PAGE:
By Erika de la Garza, program director, Latin America Initiative
One month ago yesterday, Alberto Nisman, Argentina’s special prosecutor investigating the country’s worst terrorist attack, was found dead of a gunshot wound to his head. To commemorate his mysterious death, a group of prosecutors held a pro-Nisman “march of silence” that brought thousands of people to the streets in Buenos Aires despite the inclement weather. The circumstances surrounding Nisman’s death — and the continuing fallout — are so unusual they deserve reflection.
For over a decade, Nisman was in charge of investigating the 1994 bombing of the Amia Jewish community center building in Buenos Aires, which killed 85 people and injured hundreds more. Four days before his death, Nisman presented a criminal complaint against Argentina’s president, Cristina Fernández de Kirchner, foreign minister Héctor Timerman and other high-ranking officials for covering up the involvement of Iranian officials in this terrorist attack. He alleged the government wanted to suppress Iran’s involvement in order to secure lucrative trade deals between the two countries. The report included evidence from wiretaps and other intelligence. Nisman was found dead in his apartment just hours before he was due to testify before Congress on his controversial allegations.
Speculation on whether he was murdered or committed suicide grips Argentina to this day. At issue is not only justice for Nisman, if he was murdered, but whether “democracy” in Argentina means that all citizens — including the president — are accountable under the law.
Nisman’s friends and family, including his ex-wife, federal judge Sandra Arroyo Salgado, believe his death wasn’t a suicide. Judge Arroyo asked Congress to urge the International Court of Human Rights to investigate the case. For her part, President Kirchner, through a letter published on her Facebook account, first suggested that Nisman killed himself. She later changed her mind and said rogue government agents had murdered the special prosecutor. According to her theory, Nisman was fed bad information by rogue agents inside Argentina’s Intelligence Secretariat — an agency she recently announced would be dissolved and replaced with a new Federal Agency of Intelligence. She has accused police, prosecutors, intelligence agents, media outlets and others of conspiring to destabilize her government.
A month after Nisman’s death, there is still no reliable evidence to support a murder or suicide claim — and, thanks to reportedly shoddy police work, there may never be. Soon after police were called to the death scene, an individual called to witness the investigation (a common practice under Argentinean law) spent close to seven hours in Nisman’s apartment watching law enforcement officers process the evidence. In an interview with the media several days later, the witness revealed some disturbing incidents that suggested officials paid little attention to detail at the crime scene. Among other allegations, the witness said she was allowed to use a bathroom in Nisman’s apartment without any regard to whether it may have contained evidence relevant to the case, and that officers made coffee using Nisman’s coffeemaker and touched, read and used highlighters to mark some of the documents Nisman had been working on.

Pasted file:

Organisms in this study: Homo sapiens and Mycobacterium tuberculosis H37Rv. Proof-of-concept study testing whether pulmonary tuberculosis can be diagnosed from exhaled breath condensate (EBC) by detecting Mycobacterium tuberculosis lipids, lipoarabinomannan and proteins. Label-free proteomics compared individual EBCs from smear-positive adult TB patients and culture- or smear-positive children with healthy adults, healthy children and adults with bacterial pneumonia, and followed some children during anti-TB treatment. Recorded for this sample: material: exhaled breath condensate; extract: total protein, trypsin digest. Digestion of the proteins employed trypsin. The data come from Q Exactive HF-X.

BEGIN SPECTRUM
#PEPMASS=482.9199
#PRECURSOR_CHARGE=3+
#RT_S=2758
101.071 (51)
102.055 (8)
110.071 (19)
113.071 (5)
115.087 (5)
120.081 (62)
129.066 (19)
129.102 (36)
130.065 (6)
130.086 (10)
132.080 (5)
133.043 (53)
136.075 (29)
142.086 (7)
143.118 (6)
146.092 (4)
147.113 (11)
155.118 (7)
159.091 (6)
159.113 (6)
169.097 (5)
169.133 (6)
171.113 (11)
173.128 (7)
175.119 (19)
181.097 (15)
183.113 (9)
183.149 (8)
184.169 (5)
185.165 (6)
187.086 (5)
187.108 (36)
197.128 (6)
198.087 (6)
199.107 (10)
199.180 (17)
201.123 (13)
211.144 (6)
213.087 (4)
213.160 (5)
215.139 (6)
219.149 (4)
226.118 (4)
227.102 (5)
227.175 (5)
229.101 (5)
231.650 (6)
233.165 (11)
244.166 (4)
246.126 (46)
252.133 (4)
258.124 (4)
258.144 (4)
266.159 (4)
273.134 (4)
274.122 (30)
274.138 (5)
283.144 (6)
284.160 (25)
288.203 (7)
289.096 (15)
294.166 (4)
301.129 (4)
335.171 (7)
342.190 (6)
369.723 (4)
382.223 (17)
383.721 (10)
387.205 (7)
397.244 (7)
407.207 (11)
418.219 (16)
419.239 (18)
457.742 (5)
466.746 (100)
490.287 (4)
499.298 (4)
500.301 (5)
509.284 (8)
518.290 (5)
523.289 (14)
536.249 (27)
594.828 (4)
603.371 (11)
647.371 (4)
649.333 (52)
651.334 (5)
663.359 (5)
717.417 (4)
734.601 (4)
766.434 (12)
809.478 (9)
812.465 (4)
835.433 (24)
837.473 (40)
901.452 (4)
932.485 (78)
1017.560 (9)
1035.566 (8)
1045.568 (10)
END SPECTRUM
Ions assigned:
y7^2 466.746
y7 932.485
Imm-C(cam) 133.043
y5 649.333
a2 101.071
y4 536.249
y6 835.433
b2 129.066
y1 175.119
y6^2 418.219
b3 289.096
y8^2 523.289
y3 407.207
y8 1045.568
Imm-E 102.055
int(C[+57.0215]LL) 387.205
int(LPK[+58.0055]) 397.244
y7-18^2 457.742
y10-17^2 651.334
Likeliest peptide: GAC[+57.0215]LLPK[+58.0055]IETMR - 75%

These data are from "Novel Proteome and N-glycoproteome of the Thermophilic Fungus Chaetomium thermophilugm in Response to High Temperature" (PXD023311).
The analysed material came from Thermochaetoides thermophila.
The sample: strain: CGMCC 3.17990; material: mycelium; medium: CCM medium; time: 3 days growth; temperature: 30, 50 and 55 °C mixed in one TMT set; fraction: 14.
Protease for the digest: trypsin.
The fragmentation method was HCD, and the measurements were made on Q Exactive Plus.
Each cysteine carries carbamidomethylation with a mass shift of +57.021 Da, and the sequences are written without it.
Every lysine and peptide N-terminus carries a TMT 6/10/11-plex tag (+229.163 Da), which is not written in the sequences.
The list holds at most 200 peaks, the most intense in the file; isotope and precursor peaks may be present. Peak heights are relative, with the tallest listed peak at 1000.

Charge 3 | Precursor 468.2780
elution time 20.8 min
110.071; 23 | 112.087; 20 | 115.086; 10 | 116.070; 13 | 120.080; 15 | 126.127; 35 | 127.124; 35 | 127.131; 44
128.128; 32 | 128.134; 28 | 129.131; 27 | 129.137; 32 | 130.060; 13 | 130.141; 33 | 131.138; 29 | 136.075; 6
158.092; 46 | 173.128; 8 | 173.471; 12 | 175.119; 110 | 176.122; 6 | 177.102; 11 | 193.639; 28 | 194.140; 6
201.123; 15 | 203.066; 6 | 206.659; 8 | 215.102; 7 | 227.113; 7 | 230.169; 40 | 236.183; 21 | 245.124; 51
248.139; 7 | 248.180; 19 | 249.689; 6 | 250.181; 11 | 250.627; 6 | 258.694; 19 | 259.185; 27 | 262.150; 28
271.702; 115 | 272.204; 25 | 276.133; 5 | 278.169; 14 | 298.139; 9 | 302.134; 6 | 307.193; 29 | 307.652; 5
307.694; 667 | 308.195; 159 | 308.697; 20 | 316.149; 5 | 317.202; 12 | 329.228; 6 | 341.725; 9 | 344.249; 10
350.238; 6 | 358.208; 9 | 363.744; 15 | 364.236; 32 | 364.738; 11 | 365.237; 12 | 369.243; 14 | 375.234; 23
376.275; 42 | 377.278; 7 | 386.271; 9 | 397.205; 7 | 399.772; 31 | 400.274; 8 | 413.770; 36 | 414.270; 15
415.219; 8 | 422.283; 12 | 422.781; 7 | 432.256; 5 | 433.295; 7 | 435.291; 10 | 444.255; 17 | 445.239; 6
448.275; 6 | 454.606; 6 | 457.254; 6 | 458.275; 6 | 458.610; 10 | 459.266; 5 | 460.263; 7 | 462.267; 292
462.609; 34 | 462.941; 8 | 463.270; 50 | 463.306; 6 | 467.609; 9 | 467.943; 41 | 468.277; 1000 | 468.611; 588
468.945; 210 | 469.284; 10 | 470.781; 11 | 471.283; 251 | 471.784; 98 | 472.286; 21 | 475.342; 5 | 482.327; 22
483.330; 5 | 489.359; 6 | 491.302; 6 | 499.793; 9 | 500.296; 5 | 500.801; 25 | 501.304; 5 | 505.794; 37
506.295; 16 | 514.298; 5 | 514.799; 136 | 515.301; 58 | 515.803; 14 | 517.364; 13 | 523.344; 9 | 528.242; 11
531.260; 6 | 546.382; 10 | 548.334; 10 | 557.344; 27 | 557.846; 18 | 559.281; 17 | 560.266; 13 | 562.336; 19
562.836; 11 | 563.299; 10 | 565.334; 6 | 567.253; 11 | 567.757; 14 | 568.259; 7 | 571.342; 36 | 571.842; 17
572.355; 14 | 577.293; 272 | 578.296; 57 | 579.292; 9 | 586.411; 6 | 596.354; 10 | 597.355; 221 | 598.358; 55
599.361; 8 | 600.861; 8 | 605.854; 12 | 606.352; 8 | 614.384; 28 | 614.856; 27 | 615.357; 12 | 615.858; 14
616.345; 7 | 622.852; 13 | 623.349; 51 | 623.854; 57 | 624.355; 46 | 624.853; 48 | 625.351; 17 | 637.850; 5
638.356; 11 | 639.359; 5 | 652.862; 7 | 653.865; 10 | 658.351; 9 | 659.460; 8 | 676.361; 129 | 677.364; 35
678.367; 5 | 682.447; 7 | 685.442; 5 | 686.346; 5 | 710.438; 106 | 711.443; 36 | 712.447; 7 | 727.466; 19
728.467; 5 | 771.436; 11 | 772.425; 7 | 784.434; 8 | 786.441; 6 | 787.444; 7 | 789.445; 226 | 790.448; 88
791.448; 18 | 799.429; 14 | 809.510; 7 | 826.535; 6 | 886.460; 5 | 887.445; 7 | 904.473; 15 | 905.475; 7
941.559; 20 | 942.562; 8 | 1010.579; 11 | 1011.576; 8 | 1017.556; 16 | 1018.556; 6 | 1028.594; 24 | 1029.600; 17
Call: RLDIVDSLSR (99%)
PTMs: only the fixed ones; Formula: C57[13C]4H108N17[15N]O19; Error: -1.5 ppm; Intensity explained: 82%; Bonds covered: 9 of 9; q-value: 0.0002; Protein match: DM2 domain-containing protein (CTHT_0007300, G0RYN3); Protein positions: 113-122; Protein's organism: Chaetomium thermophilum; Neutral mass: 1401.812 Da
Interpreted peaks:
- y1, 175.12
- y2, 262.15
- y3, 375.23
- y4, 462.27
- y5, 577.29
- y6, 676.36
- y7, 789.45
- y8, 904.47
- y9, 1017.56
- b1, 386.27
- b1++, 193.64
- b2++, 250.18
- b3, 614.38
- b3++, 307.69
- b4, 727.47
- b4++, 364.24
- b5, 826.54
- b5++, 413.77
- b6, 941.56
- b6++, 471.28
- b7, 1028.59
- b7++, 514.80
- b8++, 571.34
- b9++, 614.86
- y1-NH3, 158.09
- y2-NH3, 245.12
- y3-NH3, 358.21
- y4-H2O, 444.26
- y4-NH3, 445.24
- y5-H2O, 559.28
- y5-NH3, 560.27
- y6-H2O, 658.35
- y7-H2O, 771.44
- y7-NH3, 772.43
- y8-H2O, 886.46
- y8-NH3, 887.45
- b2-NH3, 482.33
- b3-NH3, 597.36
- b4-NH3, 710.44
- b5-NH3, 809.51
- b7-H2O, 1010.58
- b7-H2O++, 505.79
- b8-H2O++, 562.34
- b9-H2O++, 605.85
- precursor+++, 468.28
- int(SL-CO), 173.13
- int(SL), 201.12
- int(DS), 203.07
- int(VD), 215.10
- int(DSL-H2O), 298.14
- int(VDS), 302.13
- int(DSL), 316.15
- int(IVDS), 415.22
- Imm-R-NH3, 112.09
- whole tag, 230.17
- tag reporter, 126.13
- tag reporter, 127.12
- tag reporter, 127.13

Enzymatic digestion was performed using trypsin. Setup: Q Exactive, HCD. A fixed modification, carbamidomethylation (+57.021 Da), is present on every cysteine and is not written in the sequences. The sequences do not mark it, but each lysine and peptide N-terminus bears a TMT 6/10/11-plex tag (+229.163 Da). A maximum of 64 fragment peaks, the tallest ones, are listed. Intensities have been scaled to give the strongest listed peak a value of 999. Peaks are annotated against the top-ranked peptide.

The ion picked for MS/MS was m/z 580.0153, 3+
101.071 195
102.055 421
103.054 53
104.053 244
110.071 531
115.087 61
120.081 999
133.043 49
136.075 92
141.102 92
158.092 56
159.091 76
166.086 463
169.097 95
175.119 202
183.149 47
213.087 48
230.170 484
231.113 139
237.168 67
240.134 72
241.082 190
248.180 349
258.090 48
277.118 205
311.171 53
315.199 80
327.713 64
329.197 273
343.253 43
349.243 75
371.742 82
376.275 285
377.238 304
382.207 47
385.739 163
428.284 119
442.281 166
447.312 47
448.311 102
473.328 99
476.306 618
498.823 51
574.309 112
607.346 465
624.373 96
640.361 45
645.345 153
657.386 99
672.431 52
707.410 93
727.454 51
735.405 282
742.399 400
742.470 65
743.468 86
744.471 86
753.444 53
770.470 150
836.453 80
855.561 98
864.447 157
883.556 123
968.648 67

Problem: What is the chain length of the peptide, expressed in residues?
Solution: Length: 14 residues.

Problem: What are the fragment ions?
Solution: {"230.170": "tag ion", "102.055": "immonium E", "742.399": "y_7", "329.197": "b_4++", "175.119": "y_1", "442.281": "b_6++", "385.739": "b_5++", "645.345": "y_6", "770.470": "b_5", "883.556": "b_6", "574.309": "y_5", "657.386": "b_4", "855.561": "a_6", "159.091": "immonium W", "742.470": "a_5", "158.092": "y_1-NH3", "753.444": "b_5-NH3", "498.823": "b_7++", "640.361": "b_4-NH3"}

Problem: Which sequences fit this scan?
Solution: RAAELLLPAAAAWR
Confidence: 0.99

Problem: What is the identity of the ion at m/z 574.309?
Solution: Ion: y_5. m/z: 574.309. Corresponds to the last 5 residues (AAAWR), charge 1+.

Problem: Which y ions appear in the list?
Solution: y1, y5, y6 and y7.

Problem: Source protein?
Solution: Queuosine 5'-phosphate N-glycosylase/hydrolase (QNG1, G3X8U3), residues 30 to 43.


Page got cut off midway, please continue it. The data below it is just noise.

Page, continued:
No one knows how the scandal will play out, but one thing is certain: This December, as President Fernández de Kirchner steps down after 12 years in office, Argentina will be celebrating 32 years of uninterrupted democracy. Since the fundamental pillars of any democracy are liberty and equality, the courts should treat Kirchner like any other citizen, if Nisman’s allegations are proven to be true. However, in Argentina, as in many other Latin American countries, politicians are rarely prosecuted. Former President Carlos Menem, who was indicted in 2012 for covering up Iranian and Hezbollah involvement in the same 1994 terrorist attack, managed to extend his immunity from prosecution by going directly from his presidency to Congress as a sitting senator. Unless President Fernández de Kirchner comes up with a similar idea, her immunity will end on December 10, and Argentina’s concept of democracy will be put to a test.
Voices of the Americas is a space for Americas Project fellows to share their insights into events unfolding in their home countries and in the region as a whole. The fellows' essays will also focus on economic development, institution building, democracy and the rule of law.